A majority of the population here in the Philippines are not insurance believers. They do have a point there – when your earnings could barely allow you to get by and let your family eat a decent meal three times a day, why would you want to pay for something that may or may not be used? In traditional life insurance, it is either you live past the point of the policy’s duration that you do not get any out of it or you die within the period and still not get any (because only the beneficiaries receive them).
Long before I had the chance of being sold an insurance policy and before I had a baby, I have always regarded these policies as highly important, mostly due to American TV series influence. There were many situations (in different shows) that show a typical teenager who would do what they can to work just to be able to pay their car insurance premiums. Why the need? Continue reading →
On the 18th day of July 2012, I came to the office feeling a little sick. Maybe more than a little – I felt nauseated and was not even able to make it inside the office before I started vomiting. A few staff from the company beside our office saw me vomit on the drainage area right in front of their office door. That was embarrassing but whatever. Continue reading →
I love reading and it’s probably the reason why my long-held views and perceptions on parenting and education, travel and finance have made a 180-degree turn in the recent months.
Unfortunately, adult life gets in the way and there are responsibilities to be taken care of first before I could prop myself in a comfortable seat and devour on a book. Once in a while, though, while on a break at work or when the daughter is asleep, I try to sneak in a few minutes of my time to get my imagination going. There are also times I read on more mature books (not the kind you are probably thinking) that talk about reality and responsibility.
At the start of the year, I challenged myself to 100 books for 2014, which roughly translates to about two books a week. As expected, I am way behind schedule. According to Goodreads, I have only read 15 out of the 100 books (15%) and am 40 books behind schedule. Yikes! That’s a lot of books to make up for.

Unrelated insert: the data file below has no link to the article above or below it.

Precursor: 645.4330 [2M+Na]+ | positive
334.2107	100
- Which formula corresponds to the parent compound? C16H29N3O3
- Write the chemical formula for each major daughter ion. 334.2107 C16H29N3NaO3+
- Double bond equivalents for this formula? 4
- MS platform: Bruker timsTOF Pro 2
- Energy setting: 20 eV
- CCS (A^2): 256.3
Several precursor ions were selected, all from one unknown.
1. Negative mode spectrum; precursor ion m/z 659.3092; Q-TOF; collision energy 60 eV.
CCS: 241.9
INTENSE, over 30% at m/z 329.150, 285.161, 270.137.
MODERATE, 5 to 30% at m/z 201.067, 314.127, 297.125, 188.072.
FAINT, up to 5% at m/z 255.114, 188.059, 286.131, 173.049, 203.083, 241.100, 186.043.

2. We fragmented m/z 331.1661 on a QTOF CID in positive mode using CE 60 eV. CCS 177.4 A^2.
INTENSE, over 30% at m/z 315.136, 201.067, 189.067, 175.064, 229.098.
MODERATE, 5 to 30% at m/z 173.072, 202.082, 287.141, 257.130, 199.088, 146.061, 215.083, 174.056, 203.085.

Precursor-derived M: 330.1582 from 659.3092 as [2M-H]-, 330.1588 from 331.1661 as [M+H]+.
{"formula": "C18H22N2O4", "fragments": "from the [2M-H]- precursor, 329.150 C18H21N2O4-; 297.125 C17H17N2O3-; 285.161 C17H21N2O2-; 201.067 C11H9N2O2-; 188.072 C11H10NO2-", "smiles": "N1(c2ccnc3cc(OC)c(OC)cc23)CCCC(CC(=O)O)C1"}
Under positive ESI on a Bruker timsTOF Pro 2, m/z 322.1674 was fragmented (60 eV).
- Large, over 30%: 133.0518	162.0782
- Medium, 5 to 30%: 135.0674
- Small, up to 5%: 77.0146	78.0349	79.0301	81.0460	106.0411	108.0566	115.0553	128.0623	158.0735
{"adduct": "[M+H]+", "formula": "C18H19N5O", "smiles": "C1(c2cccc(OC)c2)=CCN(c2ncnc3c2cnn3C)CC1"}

In the recent months, the partner and I have become very critical when it comes to looking at houses and spaces. It’s probably because of the need to find a nest for our little family.
Beachfront Villa in Bali, Indonesia
Almost everyday, I daydream about our forever house (because we’re now a step closer to our teeny tiny starter home but that’s our secret, okay?) and how I hope to DIY its interiors. Of course, the ultimate dream would be to build the home from the ground up with the partner but that would entail a lot of planning, sketching and, not to mention, rendering a gazillion hours of manual labor and love into it.
Let me share with you a few of Asha’s physical milestones. I couldn’t remember when exactly she started holding up her head while on her tummy but I do remember telling the partner to let her have some tummy time (I was always too scared to put her in that position), just to help encourage her neck muscles’ development. At almost eight months, she finally started crawling with the help of a baby board book – in Japanese!
When we read about respectful parenting, we decided to let her develop the ability to sit without intervention. I had become slightly worried with not seeing her doing that when she was already six months (hey, a mom can’t help it when she wants to compete, so sorry). We decided to prop her up once in a while just to encourage her to sit down – and it did. (No offense to RIE though, we actually practice their other principles in other aspects of parenting.)
She started walking a few steps before her first birthday and a few weeks after the celebration, she actually started walking by herself at greater distances. This was mostly through the help of my brother who would stop by our room, bring her to a distance and encourage her to walk by herself to her dad.
These milestones are actually the step-by-step development of a person’s gross motor skills. But, what are they, you ask? Continue reading →